October 17, 2022

Daily Report 17/10/2022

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Ahead of Friday’s New York open, Chancellor Kwarteng was sacked by Prime Minister Truss. Sterling overall was unable to build on gains seen on Thursday with a further U-turn in fiscal policy already priced in and the acute political uncertainty was also a key element in curbing underlying currency support. Truss appointed former Foreign Secretary Jeremy Hunt as the new Chancellor and in a press conference at the Wall Street open confirmed that corporation tax would be increased next year. The Bank of England accepted all the bids at the final scheduled gilt auction, but there was an increase in bond yields with the 10-year yield at around 4.15% with major underlying uncertainty. Sterling was subjected to choppy trading with a slide against the dollar amid wider US strength and weaker risk appetite. Over the weekend, Chancellor Hunt reiterated that fiscal policy would need to be tightened with very limited scope for tax cuts with the potential for spending cuts. Bank of England Governor Bailey also warned that there would need to be a stronger increase in interest rates than expected at the next meeting.  Sterling posted gains at the Asian open amid the shift in fiscal stance and rate-hike expectations. Bond yields will be watched closely with Sterling rallying further after the announcement that medium-term fiscal plans will be announced on Monday.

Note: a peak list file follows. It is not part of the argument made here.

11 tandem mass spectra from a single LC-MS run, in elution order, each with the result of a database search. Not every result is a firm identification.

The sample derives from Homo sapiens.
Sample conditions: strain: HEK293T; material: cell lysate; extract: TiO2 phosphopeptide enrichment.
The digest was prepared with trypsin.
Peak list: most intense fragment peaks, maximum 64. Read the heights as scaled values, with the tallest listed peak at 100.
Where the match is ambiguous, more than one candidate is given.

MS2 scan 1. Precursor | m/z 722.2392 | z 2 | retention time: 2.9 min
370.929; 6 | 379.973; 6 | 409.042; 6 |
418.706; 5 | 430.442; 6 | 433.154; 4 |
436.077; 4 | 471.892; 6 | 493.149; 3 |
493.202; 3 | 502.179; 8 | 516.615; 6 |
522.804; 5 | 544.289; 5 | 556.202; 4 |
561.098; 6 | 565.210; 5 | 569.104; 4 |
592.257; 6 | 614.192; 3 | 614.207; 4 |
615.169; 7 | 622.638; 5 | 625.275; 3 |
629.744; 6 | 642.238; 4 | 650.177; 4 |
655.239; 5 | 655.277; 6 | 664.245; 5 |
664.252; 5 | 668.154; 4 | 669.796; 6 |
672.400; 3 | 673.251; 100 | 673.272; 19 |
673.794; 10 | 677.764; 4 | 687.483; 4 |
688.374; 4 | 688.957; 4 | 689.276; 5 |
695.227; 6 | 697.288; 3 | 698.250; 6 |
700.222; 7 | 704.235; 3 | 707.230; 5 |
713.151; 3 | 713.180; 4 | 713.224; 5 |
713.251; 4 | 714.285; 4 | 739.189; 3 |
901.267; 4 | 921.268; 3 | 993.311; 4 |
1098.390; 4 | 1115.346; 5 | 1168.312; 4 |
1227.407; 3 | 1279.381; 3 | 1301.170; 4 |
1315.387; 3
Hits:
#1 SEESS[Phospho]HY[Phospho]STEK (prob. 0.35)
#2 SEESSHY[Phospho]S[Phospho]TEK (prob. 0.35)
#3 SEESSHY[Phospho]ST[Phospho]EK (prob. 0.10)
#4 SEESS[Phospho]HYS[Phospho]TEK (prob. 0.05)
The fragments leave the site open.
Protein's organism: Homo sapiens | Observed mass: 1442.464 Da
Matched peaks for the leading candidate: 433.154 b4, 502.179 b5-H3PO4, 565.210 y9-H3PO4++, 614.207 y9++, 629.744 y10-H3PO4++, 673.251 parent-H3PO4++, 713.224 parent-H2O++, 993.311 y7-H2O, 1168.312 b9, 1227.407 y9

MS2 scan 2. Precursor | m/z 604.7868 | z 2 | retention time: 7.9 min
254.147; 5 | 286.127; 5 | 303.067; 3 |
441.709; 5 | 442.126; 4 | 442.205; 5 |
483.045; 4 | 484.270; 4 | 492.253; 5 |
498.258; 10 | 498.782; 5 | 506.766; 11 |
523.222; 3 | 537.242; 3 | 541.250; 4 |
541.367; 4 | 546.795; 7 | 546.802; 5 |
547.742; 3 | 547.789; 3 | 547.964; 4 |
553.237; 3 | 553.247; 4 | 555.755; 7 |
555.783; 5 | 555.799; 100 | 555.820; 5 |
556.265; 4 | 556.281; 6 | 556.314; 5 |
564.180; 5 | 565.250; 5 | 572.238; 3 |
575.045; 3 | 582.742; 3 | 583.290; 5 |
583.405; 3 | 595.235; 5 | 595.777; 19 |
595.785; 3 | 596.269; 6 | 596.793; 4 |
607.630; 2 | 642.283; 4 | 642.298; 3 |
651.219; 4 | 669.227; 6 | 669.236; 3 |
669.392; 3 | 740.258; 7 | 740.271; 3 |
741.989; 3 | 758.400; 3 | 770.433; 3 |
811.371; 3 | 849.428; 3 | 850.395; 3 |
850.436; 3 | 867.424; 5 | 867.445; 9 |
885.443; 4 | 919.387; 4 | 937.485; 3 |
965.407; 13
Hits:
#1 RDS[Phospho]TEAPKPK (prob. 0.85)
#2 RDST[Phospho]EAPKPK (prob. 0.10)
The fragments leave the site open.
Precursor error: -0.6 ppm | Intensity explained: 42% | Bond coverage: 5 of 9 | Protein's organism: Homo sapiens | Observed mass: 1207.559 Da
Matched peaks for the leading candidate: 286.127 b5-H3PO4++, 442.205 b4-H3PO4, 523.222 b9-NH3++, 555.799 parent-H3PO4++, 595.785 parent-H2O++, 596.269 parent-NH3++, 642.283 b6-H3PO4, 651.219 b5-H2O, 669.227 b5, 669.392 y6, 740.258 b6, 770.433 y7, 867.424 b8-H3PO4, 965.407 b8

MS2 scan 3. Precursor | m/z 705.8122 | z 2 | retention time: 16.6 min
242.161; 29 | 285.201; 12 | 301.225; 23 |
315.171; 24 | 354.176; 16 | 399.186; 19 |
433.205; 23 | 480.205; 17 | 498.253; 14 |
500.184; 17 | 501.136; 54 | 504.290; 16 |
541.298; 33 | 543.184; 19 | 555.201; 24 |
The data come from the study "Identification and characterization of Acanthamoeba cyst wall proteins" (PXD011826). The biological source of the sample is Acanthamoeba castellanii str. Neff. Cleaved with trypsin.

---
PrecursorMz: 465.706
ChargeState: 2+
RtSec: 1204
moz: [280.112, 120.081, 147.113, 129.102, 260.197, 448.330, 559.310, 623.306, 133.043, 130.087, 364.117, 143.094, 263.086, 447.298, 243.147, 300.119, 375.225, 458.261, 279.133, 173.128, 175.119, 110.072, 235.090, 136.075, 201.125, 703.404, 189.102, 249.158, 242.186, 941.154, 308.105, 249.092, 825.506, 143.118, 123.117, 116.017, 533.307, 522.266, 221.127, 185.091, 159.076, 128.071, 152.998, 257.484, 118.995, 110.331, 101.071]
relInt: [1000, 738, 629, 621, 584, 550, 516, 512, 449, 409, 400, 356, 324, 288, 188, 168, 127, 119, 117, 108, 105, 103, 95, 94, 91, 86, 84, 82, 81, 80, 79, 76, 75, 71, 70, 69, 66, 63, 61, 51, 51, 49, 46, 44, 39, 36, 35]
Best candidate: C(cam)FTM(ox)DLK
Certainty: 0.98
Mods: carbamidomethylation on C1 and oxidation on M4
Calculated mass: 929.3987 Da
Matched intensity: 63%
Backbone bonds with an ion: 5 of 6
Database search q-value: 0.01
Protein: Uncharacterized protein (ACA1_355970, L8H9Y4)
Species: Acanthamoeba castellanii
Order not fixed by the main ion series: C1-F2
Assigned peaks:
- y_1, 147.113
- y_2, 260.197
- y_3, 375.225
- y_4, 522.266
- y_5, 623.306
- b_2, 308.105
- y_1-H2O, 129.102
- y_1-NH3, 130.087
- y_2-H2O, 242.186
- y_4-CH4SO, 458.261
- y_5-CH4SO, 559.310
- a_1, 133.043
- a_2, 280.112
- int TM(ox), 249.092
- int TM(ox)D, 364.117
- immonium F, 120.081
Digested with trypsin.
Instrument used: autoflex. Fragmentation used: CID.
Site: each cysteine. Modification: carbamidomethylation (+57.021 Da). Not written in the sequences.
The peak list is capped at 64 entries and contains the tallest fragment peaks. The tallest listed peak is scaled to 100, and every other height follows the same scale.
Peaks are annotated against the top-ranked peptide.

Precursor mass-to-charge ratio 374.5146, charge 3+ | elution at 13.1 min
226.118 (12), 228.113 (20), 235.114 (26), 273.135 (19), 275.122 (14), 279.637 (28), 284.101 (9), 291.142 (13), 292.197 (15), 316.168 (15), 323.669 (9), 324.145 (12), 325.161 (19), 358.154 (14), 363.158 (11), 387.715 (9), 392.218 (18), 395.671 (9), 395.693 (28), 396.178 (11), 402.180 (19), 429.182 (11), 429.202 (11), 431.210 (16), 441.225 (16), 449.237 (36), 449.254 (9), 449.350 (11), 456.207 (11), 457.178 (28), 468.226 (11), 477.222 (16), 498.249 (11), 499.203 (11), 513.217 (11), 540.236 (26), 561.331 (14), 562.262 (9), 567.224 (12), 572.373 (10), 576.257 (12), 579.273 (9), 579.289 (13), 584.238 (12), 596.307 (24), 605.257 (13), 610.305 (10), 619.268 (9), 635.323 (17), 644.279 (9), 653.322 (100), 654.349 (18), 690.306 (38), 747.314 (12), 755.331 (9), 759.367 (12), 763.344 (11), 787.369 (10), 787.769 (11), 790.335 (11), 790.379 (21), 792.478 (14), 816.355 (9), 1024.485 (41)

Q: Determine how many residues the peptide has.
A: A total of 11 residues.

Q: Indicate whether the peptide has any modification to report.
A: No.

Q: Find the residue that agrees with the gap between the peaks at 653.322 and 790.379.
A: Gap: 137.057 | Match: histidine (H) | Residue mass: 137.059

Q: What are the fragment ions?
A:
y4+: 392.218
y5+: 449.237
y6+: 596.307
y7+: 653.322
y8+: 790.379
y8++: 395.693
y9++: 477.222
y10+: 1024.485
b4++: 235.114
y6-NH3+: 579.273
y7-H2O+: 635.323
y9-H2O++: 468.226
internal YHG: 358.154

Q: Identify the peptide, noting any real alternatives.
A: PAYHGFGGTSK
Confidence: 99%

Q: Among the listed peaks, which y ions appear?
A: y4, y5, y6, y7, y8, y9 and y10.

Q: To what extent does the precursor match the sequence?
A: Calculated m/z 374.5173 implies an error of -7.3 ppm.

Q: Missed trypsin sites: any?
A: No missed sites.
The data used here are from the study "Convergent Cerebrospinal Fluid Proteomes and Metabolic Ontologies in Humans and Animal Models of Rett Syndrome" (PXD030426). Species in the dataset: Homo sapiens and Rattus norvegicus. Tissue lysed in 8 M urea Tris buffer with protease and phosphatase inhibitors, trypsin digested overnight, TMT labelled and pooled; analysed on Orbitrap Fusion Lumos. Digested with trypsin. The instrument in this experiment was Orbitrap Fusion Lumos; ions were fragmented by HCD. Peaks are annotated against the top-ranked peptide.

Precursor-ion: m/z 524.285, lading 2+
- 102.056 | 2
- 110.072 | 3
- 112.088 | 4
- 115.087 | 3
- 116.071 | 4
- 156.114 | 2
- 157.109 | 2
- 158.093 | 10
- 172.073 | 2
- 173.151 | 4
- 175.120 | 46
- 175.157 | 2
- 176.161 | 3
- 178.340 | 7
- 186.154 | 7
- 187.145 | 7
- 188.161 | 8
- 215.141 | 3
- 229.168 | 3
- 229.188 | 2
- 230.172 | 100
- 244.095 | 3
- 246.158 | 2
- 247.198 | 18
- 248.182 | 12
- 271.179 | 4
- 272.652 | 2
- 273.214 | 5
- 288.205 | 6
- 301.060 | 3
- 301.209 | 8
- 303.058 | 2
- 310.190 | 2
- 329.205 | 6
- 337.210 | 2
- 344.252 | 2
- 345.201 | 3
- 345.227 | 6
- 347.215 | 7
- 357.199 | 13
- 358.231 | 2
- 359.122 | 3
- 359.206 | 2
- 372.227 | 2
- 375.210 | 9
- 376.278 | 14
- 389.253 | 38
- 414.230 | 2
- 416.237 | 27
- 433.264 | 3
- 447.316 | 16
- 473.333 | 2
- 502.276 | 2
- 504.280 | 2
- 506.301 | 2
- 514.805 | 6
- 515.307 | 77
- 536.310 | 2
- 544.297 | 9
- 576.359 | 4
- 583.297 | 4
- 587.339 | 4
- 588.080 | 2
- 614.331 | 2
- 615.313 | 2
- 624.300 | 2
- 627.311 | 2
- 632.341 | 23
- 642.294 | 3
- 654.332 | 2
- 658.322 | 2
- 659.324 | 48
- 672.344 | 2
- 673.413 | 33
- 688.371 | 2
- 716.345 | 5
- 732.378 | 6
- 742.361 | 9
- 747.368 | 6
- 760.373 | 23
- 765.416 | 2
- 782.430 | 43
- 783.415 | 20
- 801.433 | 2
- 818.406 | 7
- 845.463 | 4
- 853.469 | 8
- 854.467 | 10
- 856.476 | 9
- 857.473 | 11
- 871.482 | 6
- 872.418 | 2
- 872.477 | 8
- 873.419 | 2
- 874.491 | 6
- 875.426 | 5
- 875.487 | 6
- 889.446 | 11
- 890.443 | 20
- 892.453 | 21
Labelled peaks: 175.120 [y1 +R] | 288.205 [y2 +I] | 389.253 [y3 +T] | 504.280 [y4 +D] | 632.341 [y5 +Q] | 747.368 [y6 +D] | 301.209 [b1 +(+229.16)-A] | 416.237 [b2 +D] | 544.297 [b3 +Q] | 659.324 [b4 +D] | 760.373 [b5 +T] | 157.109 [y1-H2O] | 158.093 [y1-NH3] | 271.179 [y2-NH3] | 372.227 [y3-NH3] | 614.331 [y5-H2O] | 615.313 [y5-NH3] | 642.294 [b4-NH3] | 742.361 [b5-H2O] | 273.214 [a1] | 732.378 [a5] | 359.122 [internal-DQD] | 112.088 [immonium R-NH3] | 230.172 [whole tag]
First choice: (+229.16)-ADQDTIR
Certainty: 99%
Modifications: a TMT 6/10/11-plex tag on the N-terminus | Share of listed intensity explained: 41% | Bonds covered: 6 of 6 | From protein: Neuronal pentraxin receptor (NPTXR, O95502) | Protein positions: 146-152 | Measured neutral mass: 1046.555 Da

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On Friday, ECB member Kazimir stated that a 75 basis-point rate hike was appropriate for the October meeting while fellow member Vasle stated that 75 basis-point hikes may be appropriate in the October and December meetings with the ECB insisting that rates need to increase through a neutral level. Vice-President de Guindos, did, however, express fears over the growth outlook with comments that the downside scenario considered in September was now closer to the baseline scenario. The Euro was unable to make any headway after the European open and dipped to lows.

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US retail sales were unchanged for September after a revised 0.4% increase the previous month and slightly below consensus forecasts of a 0.2% increase. Underlying sales increased 0.1% while there was a 0.4% gain for the control group with little net impact on expectations. The University of Michigan consumer confidence index strengthened to 59.8 for October from 58.6 previously and above consensus forecasts of 59.0. There was a notable increase in the current conditions index, but the expectations component recorded a net decline on the month. The 1-year inflation expectations index increased significantly to 5.1% from 4.7% while the 5-year index edged moved higher to 2.9% from 2.7%. There was choppy trading towards the European close with the dollar posting significant gains as the inflation expectations data triggered further speculation that the Fed would remain on course for a further sharp rate hikes.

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